Dr. Joe Dan Coulter, PhD, is Professor Emeritus of the Department of Community and Behavioral Health, University of Iowa. Dr. Coulter received his PhD in biological psychology and did a Post-doc work in neurophysiology in Texas, Italy and Scotland. Prior to his appointment in the College of Public Health as Associate Dean for Diversity (2004), Dr. Coulter served as Head of the Department of Anatomy and Cell Biology, Carver College of Medicine, as Director, Neuroscience Graduate Program, and as the Associate Provost for Diversity and Director, Opportunity at Iowa, The University of Iowa. Dr. Coulter’s professional service has included Associate Program Director, Behavioral and Neurosciences Division, National Science Foundation; Chair, Council of Academic Societies, Association of American Medical Colleges; and President, Association of Neuroscience Departments and Programs. Joe Dan, as he is known to AIAN, he worked extensively in AIAN education programs in Montana, Northern Plains and Iowa. He has served on numerous federal review/advisory committees and given talks on research methods and health disparities. Joe Dan remains active in teaching, conducting research and community service in human rights and American Indian/Alaska Native health.
Dr. C. June Strickland (Cherokee)
C. June Strickland, PhD, RN, Professor Emerita, Department of Psychosocial and Community Health Nursing in the University Of Washington School Of Nursing, for over 25 years, she retired in 2018 as a full professor. Since that time, she has continued to provide guest lectures for the Ph.D. program on grounded theory research methodology, provides an orientation each year for undergraduate nursing students who go into a clinical rotation in two Washington state tribes with the University of Washington School of Nursing. She has collaborated with these two tribes to establish clinical rotation sites with the University of Washington School of Nursing in1997. Additionally, she serves as a member of the University Of Washington Office Of Minority Affairs and Diversity advisory committee, serves as an Associate Editor for the Journal of Transcultural Nursing, and serves as a member of the Northwest Area Indian Health Board NARCH advisory committee. In 2012, Dr. Strickland was awarded the prestigious Dr. Frank Dukepoo award by the Native Research Network.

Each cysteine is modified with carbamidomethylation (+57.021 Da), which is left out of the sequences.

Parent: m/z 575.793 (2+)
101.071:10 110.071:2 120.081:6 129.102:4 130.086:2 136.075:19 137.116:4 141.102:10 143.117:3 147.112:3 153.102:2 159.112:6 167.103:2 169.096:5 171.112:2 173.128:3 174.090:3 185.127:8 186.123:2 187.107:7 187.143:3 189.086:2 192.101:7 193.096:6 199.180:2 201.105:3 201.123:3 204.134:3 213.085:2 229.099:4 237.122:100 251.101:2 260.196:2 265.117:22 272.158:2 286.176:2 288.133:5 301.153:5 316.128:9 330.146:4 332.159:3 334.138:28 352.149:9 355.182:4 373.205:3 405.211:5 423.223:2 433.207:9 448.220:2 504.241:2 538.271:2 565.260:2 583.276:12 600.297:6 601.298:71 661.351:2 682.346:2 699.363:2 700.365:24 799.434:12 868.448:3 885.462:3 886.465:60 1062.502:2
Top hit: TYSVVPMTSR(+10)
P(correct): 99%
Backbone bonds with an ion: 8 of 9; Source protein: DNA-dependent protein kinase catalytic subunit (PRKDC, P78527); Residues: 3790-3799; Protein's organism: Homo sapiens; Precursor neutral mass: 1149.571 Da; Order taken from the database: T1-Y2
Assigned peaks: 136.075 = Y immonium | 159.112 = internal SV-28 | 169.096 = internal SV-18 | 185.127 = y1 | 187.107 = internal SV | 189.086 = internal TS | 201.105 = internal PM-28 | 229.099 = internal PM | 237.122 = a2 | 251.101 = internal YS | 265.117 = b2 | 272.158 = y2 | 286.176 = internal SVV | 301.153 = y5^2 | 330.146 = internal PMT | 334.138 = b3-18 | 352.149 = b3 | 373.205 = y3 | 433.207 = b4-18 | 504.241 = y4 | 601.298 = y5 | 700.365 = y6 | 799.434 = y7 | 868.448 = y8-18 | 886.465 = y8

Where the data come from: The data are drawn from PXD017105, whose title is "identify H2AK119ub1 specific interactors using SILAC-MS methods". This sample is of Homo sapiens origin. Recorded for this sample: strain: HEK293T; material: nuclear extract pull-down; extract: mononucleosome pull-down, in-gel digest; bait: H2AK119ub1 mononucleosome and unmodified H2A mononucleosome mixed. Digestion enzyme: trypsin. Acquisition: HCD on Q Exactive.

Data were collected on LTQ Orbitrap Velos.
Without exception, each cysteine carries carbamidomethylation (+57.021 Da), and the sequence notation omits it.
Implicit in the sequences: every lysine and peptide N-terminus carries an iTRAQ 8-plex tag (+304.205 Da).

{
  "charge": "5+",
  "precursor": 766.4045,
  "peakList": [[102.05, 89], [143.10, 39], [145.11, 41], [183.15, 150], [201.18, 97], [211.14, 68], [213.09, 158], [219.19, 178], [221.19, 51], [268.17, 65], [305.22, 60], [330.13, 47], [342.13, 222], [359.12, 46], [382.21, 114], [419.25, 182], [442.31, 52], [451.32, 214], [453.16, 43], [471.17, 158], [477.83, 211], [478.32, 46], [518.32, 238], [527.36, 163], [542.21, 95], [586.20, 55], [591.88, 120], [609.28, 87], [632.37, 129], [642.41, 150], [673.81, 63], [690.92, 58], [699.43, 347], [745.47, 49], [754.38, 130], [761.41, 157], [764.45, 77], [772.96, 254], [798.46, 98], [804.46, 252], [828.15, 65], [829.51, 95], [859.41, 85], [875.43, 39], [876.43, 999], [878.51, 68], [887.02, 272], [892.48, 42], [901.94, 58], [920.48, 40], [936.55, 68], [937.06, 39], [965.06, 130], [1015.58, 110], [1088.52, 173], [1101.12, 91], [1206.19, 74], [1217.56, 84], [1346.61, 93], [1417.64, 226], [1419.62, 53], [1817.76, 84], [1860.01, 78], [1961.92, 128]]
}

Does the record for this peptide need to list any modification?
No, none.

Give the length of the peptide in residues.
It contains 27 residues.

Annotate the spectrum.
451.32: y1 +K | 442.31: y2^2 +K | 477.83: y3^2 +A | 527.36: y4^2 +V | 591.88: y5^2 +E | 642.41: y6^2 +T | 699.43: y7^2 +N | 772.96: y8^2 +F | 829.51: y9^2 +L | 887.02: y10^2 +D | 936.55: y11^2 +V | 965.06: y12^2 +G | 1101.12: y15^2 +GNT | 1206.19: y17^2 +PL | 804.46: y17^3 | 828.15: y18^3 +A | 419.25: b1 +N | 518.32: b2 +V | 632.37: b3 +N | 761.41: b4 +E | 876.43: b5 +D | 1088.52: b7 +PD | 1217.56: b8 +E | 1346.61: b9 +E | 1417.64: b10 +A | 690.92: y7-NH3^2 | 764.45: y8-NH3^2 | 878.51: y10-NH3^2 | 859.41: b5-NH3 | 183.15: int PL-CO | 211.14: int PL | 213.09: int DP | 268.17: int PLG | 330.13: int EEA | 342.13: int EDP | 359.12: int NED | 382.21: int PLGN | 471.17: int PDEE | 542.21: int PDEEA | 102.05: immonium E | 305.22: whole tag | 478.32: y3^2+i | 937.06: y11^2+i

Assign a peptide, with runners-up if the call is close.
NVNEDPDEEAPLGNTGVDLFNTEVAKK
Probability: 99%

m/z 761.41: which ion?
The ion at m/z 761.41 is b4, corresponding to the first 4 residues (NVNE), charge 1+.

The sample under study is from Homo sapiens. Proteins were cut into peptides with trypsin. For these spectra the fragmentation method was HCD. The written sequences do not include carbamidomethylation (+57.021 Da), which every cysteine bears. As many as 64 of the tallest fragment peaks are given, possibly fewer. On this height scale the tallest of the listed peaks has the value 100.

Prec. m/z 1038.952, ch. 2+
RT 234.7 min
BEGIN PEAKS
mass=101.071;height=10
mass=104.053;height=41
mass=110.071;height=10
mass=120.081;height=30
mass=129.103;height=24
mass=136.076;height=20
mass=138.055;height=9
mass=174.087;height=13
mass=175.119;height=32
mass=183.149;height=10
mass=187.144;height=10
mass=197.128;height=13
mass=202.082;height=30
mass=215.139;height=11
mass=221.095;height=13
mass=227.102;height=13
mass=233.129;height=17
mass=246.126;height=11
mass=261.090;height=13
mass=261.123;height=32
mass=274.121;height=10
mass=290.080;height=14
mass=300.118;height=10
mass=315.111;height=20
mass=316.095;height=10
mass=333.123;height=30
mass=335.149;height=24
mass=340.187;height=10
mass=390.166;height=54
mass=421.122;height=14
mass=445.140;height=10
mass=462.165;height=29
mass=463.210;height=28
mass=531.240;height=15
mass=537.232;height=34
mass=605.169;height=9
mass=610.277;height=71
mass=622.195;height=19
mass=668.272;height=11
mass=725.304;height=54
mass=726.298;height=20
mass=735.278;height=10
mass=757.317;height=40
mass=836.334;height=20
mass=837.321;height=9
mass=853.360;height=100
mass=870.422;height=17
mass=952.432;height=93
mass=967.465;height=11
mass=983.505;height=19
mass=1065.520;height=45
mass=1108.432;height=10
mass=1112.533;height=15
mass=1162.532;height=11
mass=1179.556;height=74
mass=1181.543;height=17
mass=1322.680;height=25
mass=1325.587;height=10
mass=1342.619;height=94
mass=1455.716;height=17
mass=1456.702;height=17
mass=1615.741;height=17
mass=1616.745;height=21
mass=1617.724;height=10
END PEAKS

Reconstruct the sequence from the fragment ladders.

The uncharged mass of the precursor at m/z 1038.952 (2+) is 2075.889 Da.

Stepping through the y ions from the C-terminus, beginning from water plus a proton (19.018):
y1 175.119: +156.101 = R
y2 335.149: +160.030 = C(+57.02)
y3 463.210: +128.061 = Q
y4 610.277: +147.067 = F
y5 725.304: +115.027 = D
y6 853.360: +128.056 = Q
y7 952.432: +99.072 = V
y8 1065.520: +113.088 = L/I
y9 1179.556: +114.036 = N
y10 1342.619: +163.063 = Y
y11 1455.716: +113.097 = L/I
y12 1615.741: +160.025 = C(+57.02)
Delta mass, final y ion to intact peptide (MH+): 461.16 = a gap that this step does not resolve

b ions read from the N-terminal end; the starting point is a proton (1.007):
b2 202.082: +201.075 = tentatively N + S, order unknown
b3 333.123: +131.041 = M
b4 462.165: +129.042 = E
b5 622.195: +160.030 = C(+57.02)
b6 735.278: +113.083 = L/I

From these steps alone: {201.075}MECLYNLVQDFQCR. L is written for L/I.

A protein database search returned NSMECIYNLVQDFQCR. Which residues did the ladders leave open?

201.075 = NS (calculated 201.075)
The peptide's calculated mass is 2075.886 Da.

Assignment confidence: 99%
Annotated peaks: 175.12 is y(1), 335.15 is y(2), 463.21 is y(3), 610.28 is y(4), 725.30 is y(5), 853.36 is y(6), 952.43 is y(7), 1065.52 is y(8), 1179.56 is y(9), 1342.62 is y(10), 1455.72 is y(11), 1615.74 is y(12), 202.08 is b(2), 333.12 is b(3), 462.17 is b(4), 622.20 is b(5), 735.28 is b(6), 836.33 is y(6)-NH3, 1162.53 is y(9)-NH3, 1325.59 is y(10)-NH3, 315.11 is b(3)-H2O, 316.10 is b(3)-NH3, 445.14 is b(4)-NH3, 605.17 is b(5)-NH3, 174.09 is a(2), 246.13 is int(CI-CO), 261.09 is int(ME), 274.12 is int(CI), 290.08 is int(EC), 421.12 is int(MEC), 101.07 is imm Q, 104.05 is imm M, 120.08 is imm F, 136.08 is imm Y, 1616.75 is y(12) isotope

Dr. Yvette Roubideaux (Rosebud Sioux)
Yvette Roubideaux, MH, MPH, is the Vice President for Research and Director of the Policy Research Center at the National Congress of American Indians (NCAI). Her previous work includes serving in the Obama Administration as a Senior Advisor to the HHS Secretary for American Indians and Alaska Natives and as the Director of the Indian Health Service (IHS). She is an Adjunct Professor in the Department of Health Systems, Management, and Policy in the Colorado School of Public Health at the University of Colorado. Previous academic appointments include Clinical Professor and Associate Dean for Diversity, Inclusion and Leadership at the Elson S. Floyd College of Medicine at Washington State University, and Assistant Professor at the University of Arizona College of Medicine and Zuckerman College of Public Health. Dr. Roubideaux is former Co-Chair and a founding member of the Native Research Network; additionally, she served as President of the Association of American Indian Physicians. Dr Roubideaux received her undergraduate, medical, and public health degrees at Harvard, is the author of several peer-reviewed research publications and co-edited the 2001 book Promises to Keep: Public Health Policy for American Indians and Alaska Natives.